But other than that extreme case... who cares?

I'm not saying it isnt important to fully understand the scriptures, and want to have the Holy Spirit reveal the truth to us on all matters of doctrine and theology. Y'all know me, and you know I'm all about sound doctrine.

But in the end... we spend way too much time on this forum trying to proove to each other one side or the other. Nothing ever gets settled. Never will.

Krispy

 2008/11/14 13:09
TaylorOtwell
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 Re:

Thank you for your response.

Friend, like you said, there is really no authoritative weight to Clement's writings. However, I have read the entirety of Clements epistle recently, and it doesn't ever deny election.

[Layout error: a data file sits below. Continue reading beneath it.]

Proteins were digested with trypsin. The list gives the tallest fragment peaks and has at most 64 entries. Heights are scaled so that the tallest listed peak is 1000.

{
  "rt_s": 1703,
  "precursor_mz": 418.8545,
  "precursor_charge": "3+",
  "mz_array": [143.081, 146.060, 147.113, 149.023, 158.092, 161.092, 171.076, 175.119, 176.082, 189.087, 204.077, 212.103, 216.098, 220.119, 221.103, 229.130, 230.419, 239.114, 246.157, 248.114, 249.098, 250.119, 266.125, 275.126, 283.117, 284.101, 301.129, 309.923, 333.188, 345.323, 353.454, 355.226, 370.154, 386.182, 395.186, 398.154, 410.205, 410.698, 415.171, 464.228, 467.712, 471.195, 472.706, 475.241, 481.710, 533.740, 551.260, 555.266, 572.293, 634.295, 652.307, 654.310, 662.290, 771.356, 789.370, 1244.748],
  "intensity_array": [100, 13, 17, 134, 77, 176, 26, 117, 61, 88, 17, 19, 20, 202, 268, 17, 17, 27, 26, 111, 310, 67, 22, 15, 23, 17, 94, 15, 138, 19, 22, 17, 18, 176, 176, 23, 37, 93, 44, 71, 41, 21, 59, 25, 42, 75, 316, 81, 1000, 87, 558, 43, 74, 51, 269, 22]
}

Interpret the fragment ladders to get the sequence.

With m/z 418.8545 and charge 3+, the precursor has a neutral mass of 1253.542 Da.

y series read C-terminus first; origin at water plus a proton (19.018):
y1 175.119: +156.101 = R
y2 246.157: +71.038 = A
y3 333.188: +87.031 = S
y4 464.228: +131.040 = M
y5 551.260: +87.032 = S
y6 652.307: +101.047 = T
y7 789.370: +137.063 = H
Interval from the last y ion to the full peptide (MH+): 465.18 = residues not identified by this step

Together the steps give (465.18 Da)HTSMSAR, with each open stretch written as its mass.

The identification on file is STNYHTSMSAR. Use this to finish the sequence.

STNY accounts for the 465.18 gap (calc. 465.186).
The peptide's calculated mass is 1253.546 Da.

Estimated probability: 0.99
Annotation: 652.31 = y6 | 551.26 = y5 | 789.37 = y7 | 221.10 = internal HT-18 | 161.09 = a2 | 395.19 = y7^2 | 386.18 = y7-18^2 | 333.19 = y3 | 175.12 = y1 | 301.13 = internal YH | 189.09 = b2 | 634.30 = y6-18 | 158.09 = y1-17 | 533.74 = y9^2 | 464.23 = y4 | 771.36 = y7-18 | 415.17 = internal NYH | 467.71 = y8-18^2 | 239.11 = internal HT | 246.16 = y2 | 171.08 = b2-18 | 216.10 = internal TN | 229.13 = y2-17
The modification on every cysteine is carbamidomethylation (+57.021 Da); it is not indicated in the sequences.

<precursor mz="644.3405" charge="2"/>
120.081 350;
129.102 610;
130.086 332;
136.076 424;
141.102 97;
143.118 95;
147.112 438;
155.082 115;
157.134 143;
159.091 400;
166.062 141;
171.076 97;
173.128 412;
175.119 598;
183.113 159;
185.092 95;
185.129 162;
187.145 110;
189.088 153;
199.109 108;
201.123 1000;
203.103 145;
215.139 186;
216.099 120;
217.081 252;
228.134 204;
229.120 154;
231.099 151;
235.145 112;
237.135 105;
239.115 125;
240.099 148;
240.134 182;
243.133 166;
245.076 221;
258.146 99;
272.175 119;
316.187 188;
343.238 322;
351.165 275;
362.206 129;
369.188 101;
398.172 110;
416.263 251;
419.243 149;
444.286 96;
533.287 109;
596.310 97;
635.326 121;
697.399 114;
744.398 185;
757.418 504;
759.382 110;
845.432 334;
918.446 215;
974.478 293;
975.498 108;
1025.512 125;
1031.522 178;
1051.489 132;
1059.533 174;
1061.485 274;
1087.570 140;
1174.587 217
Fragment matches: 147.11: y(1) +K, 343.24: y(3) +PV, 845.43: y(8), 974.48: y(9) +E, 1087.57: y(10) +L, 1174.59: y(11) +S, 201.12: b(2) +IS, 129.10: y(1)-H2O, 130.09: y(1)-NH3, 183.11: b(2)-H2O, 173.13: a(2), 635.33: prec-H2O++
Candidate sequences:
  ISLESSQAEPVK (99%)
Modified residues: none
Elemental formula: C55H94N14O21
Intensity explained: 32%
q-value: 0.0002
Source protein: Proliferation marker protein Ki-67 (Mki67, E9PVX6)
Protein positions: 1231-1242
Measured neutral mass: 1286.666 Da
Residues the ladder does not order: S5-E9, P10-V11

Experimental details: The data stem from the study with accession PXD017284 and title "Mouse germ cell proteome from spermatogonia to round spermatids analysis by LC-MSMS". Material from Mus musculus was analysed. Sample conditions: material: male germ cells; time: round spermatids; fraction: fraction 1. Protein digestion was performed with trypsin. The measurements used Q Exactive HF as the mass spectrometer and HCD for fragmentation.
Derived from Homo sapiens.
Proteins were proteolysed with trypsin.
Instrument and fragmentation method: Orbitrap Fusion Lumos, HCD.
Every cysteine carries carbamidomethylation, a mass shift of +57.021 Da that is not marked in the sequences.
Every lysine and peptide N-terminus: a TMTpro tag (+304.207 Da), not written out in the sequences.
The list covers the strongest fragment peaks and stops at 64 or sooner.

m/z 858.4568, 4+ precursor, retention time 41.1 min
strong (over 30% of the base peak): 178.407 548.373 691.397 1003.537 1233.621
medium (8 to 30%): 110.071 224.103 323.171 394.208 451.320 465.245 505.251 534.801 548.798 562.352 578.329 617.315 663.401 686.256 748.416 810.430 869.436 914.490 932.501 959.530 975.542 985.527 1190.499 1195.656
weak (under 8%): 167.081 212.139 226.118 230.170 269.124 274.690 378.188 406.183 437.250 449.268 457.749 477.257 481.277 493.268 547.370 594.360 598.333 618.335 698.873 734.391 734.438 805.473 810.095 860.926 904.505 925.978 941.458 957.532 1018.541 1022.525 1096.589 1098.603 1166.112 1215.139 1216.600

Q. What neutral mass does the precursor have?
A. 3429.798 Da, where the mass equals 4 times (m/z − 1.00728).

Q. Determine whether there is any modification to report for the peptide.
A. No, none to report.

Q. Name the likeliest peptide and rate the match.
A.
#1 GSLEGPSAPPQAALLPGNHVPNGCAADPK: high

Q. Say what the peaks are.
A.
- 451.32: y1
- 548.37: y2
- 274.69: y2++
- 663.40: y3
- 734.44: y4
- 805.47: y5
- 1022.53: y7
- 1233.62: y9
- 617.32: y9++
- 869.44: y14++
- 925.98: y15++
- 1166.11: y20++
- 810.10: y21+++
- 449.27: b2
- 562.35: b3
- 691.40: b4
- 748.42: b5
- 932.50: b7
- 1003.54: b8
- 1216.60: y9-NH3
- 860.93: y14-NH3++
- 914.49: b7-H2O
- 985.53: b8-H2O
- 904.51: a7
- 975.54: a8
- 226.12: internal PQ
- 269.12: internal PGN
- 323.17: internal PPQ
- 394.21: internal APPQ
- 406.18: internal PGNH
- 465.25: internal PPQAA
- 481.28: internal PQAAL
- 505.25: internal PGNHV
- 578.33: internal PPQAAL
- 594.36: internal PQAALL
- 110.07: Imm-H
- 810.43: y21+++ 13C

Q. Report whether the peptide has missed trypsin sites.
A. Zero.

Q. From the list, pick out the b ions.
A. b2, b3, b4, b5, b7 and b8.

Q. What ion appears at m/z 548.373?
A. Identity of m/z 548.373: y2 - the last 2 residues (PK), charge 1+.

I saw the quote you produced where he stated that evil is voluntary. To this, all Reformed/Calvinist agree. All Reformed Confessions that I know of state that man voluntarily chooses sin; however, they state that man cannot voluntarily choose good, because his heart is so evilly twisted and sinful.

God simply chooses, as Ephesians says, out of the good pleasure of His will. Men can call it arbitrary if they want, I call it unmerited grace.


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Taylor Otwell

 2008/11/14 13:14Profile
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 Re:

Quote:
Who cares??



I would submit that the vast majority of problems in the professing church lamented on SermonIndex spring from Arminian theology.

If man's salvation is not a free, sovereign work of God, why not play emotional music to convince people? Why not twist arms? If the Spirit freely working through the preached Word is not sufficient, there will never be an end to the human innovations in the professing church.

Grace to you,
Taylor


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Taylor Otwell

 2008/11/14 13:17Profile